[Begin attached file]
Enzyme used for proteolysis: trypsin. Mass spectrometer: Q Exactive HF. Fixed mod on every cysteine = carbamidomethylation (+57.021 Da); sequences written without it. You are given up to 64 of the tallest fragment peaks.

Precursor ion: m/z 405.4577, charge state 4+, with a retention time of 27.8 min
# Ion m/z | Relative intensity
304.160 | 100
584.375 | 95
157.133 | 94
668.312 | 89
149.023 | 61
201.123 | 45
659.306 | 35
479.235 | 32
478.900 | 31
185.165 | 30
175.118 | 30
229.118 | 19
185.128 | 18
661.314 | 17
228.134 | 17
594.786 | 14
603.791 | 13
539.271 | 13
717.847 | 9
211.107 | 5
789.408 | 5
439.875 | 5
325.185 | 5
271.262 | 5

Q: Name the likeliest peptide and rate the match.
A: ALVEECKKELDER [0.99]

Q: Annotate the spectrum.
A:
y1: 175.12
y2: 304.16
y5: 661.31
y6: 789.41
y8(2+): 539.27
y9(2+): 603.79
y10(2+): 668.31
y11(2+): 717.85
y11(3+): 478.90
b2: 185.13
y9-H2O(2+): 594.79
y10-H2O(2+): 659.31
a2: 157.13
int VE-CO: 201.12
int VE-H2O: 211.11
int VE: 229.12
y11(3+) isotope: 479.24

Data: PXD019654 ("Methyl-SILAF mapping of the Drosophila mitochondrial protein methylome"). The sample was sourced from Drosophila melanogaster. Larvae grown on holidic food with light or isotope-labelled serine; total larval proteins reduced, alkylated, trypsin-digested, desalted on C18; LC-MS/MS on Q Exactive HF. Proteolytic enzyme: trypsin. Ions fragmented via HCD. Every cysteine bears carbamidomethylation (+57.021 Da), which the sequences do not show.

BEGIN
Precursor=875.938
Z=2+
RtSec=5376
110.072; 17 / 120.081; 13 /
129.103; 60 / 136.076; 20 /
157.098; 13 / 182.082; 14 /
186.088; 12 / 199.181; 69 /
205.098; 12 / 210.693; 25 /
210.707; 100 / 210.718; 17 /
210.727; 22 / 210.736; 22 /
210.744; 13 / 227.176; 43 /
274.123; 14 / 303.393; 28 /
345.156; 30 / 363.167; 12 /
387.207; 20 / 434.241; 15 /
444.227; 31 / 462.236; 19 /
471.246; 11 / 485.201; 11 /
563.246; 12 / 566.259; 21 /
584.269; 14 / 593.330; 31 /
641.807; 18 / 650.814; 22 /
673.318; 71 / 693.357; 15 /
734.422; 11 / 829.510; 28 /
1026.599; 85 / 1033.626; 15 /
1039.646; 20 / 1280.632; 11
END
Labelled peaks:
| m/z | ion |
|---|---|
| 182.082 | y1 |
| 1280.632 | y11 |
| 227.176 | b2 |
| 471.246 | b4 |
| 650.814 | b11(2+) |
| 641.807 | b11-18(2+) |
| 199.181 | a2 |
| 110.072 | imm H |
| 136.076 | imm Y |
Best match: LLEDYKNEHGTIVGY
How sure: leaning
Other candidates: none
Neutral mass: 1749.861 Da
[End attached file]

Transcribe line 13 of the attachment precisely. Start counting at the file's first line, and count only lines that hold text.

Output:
185.165 | 30